When Waters and I first visited we were greeted by the superintendent, Angel Matos, a retired naval officer from New York, whose first military assignment was in Gulfport, Mississippi. Matos lives on the grounds and is the ultimate ambassador for his country, his agency, and those buried in his cemetery. While Waters completed a watercolor of a statue on the grounds, Matos gave me a full tour of the cemetery. Only one-third of those who were killed in combat in the northern half of the Italian campaign are buried there. The other two thirds were sent home to be interred in Arlington or in their hometown. There are more than 1,400 names listed on the wall of the missing, most were Army air corps who were lost flying missions over the Adriatic. You will be proud to know that your country is still looking for, finding, and identifying those soldiers missing in action.
The Italian campaign was brutal and is overlooked by many as the liberation of Rome was on June 5th, 1944, the day before the Normandy beach landing. But there were three landings in Italy prior to that, and the Germans had built a defensive line of manpower and weaponry— The Gothic Line— that was five miles deep and stretched the entire width of Italy through the Apennine Mountains.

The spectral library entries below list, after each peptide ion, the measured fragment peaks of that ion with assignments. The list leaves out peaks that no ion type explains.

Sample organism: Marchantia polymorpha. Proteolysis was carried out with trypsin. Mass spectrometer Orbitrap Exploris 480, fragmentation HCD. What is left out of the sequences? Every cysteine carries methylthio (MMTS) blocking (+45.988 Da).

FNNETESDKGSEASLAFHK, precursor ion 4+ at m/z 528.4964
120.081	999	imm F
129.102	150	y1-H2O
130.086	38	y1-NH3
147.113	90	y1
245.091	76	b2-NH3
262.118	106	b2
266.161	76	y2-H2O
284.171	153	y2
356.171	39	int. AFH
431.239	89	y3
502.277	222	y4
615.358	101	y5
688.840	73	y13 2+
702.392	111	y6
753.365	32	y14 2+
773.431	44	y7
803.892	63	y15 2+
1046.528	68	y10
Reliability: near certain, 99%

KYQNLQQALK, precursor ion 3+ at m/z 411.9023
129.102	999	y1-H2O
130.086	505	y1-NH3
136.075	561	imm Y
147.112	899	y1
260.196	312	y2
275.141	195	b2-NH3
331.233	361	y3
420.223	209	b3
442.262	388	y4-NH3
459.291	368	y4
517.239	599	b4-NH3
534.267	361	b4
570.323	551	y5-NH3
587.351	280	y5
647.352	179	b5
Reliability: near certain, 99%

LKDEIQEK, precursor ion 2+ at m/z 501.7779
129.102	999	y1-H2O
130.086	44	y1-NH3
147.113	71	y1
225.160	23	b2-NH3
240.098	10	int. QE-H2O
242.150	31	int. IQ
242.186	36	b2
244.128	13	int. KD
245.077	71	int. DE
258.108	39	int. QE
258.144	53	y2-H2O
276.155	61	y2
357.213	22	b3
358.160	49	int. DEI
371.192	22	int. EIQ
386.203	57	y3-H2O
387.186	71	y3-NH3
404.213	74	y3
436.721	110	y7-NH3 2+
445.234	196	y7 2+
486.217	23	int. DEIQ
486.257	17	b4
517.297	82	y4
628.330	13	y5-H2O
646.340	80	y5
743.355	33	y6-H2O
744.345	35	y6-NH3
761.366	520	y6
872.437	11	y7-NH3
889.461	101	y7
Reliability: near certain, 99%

At the end of the day of that first cemetery visit, Waters and I met at the base of the flag after he finished his painting. As it does every day, “Taps” began playing in the distance. As the flag was being lowered, Matos asked if we would like to fold the flag. It was one of the most meaningful moments in my life. As we tucked the final corner of the flag into the tight triangular pocket we had created, I vowed to do two things: Take my groups— and every other group thereafter— to this sacred place, and to never, ever, pass another American war cemetery without stopping and paying my respects.
These days when I visit, I often encounter Italian citizens who are also there to pay their respects for the sacrifices made by young American men and women— some as young as 17, with an average age of 22— who volunteered to travel to a country halfway across the globe to liberate people they had never— and would never— meet from an evil and tyrannical madman.
There are 64 Mississippians buried in the Florence American Cemetery. One of them is U.S. Army Captain Bernard Yolles from Winona. A Purple Heart recipient who left his family’s department store business, a wife, and baby daughter behind to volunteer for service when he was 24-years old. Yolles, a member of the only Jewish family in Winona at the time led an all African-American division of Buffalo Soldiers into battle.
A Jewish Captain from Mississippi, leading an all-black division in an army that was segregated at the time— his is an amazing story, and just one of over 4,000 stories that need to be told at the Florence American Cemetery.
I always tell our guests the story of Captain Bernard Yolles and give them some backstory on his life in Winona before the war. I also tell ask guests to stop by another cross or Star of David on the grounds for a minute and say a short prayer of gratitude to that soldier. It might be the only time anyone ever visits that particular grave.
Today I am feeling grateful that I know the meaning of sacrifice and am in awe and humbled by those Americans who paid the ultimate sacrifice in World War II.